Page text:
Today while I was dancing to test out some of the activities for the workshop, the munchkin just stared at me with a most interesting look on his face. I thought about how important it is that he see his mother dance often. There’s a lot that I can teach him just by being present with my own body. It has taken me this whole first year of his life to understand what it means to move within this new mothering body. I have also developed a different perspective on my pre-munchkin dancing body too. The stories I had to tell with my muscles and bones were metaphors in my search for self. I should add that I was often lost due primarily to poor decision making in relationships with men. Back then, the dance was a way to sort out the tangles and knots I that had began to flourish within.

It was unsettling to be so unfamiliar with my body after the munchkin was born. I didn’t yet grasp that my body was transitioning to begin telling new stories. Now, I see how much of my movement is not rooted so much in that space of tragedy like it was before. So many of the awesome creative projects I did in my past were masked reclamations of a bruised spirit and a broken heart. I was able to produce something beautiful, but I didn’t tell the whole story of what had initiated that artwork. The dance illuminating through me now feels like an ever-expanding enchanted forest. I sense I am onto something powerful whenever I take myself into the creative laboratory. The language for translating my process to others is coming more fluidly. I am embracing that an essential part of my work as a movement facilitator is to also be a storyteller. I have to share pieces of my be(come)ing to illustrate the opportunities one can access through their physical, emotional, and spiritual bodies.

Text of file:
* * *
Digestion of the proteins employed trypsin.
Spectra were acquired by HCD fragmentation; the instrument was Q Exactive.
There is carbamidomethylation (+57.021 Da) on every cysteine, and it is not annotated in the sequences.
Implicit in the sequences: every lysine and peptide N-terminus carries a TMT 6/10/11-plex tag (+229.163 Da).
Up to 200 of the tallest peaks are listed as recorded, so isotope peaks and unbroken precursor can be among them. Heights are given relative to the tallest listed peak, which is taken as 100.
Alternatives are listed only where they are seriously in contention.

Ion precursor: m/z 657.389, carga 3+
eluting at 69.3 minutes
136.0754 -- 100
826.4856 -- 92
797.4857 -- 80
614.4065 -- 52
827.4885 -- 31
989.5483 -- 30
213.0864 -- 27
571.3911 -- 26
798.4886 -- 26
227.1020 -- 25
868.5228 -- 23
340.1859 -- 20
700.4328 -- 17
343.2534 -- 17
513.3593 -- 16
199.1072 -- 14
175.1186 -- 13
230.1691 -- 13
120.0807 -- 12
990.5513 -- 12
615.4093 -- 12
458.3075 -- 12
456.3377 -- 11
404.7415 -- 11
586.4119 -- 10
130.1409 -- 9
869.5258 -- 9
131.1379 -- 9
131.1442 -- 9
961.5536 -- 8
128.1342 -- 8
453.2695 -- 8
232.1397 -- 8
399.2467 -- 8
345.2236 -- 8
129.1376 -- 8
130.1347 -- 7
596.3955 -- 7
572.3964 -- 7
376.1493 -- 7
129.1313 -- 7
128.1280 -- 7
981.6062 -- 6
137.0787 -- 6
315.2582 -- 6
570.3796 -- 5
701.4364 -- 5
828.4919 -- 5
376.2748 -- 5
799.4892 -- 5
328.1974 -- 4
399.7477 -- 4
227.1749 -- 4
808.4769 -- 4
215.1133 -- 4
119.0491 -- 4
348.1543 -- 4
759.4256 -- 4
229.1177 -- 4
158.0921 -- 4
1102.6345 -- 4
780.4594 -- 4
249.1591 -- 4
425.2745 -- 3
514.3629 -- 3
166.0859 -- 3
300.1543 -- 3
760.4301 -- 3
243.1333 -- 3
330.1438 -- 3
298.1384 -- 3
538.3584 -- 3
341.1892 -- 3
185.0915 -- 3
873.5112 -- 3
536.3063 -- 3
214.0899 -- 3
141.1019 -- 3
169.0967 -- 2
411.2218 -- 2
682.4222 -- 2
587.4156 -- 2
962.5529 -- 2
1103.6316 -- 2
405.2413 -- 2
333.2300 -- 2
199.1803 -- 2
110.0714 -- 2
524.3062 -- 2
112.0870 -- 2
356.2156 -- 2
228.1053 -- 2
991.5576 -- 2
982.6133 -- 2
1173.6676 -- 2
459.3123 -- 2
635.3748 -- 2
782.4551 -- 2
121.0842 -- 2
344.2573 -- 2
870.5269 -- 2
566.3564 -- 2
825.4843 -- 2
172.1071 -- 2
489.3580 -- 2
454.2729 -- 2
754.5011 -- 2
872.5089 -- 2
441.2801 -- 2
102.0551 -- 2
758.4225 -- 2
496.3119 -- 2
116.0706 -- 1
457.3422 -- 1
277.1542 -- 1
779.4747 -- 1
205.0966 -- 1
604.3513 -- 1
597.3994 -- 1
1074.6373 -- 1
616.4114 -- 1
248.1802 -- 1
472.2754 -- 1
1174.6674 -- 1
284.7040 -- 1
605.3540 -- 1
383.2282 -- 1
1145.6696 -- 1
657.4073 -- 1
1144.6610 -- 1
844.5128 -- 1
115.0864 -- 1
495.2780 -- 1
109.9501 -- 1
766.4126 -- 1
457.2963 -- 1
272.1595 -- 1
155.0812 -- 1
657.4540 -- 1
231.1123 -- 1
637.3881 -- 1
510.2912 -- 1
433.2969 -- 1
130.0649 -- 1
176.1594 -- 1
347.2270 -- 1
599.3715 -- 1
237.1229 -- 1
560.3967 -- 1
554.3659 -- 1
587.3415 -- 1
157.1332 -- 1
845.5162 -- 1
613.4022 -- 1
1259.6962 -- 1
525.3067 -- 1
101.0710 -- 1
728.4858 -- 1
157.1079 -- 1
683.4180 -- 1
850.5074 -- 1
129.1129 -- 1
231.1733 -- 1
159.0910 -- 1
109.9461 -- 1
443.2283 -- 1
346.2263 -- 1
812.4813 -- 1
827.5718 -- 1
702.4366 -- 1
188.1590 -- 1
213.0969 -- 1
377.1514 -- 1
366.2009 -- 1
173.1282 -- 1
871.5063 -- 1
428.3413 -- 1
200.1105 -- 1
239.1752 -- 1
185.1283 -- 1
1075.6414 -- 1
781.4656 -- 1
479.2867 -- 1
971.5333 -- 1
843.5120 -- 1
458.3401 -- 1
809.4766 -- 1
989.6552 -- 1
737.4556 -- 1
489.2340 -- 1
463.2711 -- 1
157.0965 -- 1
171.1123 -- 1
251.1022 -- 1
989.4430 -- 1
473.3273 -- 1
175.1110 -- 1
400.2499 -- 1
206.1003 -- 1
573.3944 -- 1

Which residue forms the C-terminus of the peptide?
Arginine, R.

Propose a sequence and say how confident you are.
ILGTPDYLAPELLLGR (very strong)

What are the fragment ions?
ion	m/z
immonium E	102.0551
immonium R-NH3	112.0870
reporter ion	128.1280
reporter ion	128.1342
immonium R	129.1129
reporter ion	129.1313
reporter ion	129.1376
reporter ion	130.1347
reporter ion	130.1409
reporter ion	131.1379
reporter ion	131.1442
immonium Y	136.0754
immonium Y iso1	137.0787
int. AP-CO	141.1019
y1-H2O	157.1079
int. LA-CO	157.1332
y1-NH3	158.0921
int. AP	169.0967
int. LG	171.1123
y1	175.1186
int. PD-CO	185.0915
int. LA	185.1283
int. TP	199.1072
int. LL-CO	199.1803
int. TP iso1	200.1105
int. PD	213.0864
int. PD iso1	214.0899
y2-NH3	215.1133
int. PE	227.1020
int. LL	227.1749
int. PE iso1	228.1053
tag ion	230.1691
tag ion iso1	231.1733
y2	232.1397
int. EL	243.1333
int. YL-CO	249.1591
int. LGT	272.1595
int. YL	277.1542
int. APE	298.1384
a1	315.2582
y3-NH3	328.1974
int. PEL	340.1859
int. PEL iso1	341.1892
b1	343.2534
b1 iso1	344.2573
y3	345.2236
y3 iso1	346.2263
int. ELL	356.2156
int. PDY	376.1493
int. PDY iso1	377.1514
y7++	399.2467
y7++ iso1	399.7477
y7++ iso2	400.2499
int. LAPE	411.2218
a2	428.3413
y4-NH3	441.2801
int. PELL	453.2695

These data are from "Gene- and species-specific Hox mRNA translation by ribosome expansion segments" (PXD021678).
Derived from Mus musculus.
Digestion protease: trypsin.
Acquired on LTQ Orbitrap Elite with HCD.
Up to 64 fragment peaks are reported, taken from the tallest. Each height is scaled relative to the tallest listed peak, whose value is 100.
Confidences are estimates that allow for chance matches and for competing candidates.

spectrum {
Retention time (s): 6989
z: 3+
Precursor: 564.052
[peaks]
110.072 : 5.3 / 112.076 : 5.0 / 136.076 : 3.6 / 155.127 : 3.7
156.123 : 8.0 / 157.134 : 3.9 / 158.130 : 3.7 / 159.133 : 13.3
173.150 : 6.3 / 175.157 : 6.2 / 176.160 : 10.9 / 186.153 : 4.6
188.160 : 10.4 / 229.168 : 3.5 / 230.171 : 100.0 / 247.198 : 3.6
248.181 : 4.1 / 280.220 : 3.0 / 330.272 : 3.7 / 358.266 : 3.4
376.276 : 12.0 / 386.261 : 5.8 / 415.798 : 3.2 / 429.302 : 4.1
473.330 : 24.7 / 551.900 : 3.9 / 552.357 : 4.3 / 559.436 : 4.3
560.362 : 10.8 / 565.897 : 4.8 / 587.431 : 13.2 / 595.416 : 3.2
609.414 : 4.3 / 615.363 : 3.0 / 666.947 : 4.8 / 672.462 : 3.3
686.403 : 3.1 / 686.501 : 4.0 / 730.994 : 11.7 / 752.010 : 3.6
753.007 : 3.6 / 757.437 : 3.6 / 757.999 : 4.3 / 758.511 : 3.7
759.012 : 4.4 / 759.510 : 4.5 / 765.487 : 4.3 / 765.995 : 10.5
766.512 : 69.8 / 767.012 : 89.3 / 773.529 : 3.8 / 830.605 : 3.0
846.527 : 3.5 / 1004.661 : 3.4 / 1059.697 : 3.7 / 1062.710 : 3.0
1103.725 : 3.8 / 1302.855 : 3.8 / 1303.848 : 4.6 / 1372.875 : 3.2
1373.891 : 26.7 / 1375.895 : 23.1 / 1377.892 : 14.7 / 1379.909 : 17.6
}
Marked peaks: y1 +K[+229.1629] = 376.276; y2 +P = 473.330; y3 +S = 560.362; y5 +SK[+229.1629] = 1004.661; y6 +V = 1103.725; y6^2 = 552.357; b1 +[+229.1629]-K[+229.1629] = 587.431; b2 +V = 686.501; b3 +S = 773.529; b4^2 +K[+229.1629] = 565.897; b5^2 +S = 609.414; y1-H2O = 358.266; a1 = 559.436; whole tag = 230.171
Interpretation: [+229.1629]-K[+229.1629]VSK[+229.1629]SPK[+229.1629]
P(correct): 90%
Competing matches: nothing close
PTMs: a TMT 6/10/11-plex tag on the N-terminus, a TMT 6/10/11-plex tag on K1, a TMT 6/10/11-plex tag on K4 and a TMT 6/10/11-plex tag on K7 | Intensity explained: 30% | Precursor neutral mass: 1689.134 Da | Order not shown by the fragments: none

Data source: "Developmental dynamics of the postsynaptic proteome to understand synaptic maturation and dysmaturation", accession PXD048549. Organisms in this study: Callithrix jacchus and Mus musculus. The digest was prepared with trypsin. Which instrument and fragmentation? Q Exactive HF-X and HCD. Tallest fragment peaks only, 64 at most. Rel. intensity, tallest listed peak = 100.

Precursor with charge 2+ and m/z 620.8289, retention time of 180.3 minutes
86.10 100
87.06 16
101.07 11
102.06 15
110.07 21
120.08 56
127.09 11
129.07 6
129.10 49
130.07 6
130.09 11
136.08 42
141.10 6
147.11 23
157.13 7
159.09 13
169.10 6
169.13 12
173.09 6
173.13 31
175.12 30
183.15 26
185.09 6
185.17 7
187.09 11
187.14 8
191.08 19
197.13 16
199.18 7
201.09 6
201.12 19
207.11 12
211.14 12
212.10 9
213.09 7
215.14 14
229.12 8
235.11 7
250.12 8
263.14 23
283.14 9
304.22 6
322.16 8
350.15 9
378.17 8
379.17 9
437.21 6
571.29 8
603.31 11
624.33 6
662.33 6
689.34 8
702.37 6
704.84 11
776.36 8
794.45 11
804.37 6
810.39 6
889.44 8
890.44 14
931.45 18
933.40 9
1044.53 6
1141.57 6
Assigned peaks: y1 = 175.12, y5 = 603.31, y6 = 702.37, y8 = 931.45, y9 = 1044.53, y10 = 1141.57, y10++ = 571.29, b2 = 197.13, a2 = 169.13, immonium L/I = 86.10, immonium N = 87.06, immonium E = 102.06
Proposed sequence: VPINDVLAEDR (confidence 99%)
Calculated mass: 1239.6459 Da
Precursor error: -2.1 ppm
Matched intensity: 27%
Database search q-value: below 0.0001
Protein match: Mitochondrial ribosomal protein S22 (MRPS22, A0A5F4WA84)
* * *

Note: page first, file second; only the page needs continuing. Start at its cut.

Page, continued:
I really feel like I’ve stepped deeper into the work that’s been brewing for years. This past year is the longest creative period of my life where I can say that I’ve not been functioning from some stage of grief or heartbreak. I am still tracing back to archive and document my journey, but I am greatly fascinated with the abundance that awaits me in this newfound mothering body.

From the morning, I knew I’d be here at the end of the day, going through the ritual because it’s what I have to do. I am going to go and join the rest of my people in the wonderful world of sleep. I am tired, but it’s a good, well-worn tired. I will be a bit sore in places from some of the dances I did today. I hope to revisit some of the themes I brought up in later essays when I’m in a better space to elaborate. For now, this is all I have. Today’s well is nearly dry.


The munchkin, my first born, was born on a Wednesday. Wednesday’s Bloom: Textual Portraits of a New Mommy is an ongoing multi-media documentary project about my process as a mother. Today’s story is a part of Volume 1, 73 consecutive weeks of posts, spanning about the first year and a half of the munchkin’s life. Each episode explores my weekly discoveries, challenges, questions, and hopes as a mother. I also facilitate the New Mommy Writers’ Workshop for all mothers and women active in their mothering work who are excited about cultivating their own writing practices.